“We are sitting on about 780 billion rupees of fully provided for bad loans, including written-off loans, and around 25% is likely to be recovered,” Rakesh Sharma said in an interview in Mumbai. “This hidden asset is not reflected in our current valuation and will directly boost the bottom line.”
India is considering selling at least 51% of the $5 billion bank, people familiar with the matter have said, in what is set to be the biggest sale of the government’s stake in a lender in decades.
The planned sale, part of Prime Minister Narendra Modi’s efforts to raise 650 billion rupees in divestment proceeds in the year to March 31, marks a test of whether efforts to revamp the lender will pay off for the share holders.
Just four years ago, IDBI had the highest bad-loan ratio among banks in the nation. Sharma, 64, came out of retirement in 2018 to helm a revamp.
A 42-year banking veteran, Sharma has brought down funding costs, increased the focus on recovering soured debt and tightened the credit underwriting process. The bank returned to profitability in 2020 after 13 straight quarters of losses.
“The underlying issue for many of the bank’s problems was the concentration risk associated with lending to large corporates,” he said. “Now the lending mix has changed in favor of retail lending, and even among corporates, our loans are mostly to those that raters consider of the highest grade.”
Bank was penalized by the central bank in 2017 with several restrictions on lending after its bad-loan ratio surged and capital ratios depleted. Life Insurance Corp. of India acquired 51% of the lender in 2019 to help the government bail out the firm. The RBI removed sanctions on the bank last year paving the way for its proposed sale.
Since 2018, 324 billion rupees worth of share issuances to raise capital for bad loans have weighed on the bank’s valuation. That has left the lender’s shares with losses of more than 20% in the last five years compared to a 64% gain at the S&P BSE Bankex Index, the 10-member gauge for banking stocks in the country.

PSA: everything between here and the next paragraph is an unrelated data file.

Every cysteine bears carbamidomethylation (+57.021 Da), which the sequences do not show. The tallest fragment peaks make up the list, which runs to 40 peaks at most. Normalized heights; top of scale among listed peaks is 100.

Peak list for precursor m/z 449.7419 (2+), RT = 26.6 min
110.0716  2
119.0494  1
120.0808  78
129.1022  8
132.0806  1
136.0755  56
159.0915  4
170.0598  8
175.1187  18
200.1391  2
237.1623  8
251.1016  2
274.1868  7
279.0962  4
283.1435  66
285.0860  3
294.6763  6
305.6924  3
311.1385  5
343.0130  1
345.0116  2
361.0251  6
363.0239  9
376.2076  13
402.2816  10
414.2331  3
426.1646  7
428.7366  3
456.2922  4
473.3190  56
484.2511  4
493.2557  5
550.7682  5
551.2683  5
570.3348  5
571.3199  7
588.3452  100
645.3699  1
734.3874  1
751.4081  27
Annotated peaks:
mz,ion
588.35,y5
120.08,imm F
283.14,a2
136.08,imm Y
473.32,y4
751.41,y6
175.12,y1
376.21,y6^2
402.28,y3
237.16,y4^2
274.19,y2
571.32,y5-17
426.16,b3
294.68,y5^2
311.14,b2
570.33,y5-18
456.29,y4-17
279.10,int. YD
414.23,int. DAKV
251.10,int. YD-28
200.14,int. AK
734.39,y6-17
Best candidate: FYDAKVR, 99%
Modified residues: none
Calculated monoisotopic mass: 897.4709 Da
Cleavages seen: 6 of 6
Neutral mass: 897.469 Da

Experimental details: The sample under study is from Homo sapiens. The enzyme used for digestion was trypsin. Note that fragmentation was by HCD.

Now, government officials and state-backed
, which together own about 94% of IDBI Bank’s shares, are in talks about how much of their stakes they plan to sell, people familiar with the matter said earlier this week. They will formally seek to gauge buyer interest as soon as the end of September, one of the people said.
While the government’s Department of Investment and Public Asset Management will run the sale process, Sharma will pitch the business’s prospects with bidders. The bank’s digitization push, presence across the country through 1,886 branches, and strict cost controls are among points that Sharma plans to highlight to potential buyers.
The bank is seeking to recover at least 40 billion rupees of bad loans through March 31, exchange filings show. It has separate verticals to focus on recoveries of soured loans to consumers and companies. The CEO continues to monitor recovery efforts on each of the soured loans amounting to more than 50 million rupees, and the targeted recoveries are expected to happen within three years, he said.
“You will find a lot of potential for untapped profits in this bank, but not a single unpleasant surprise while going through the books would be my elevator pitch to bidders,” Sharma said.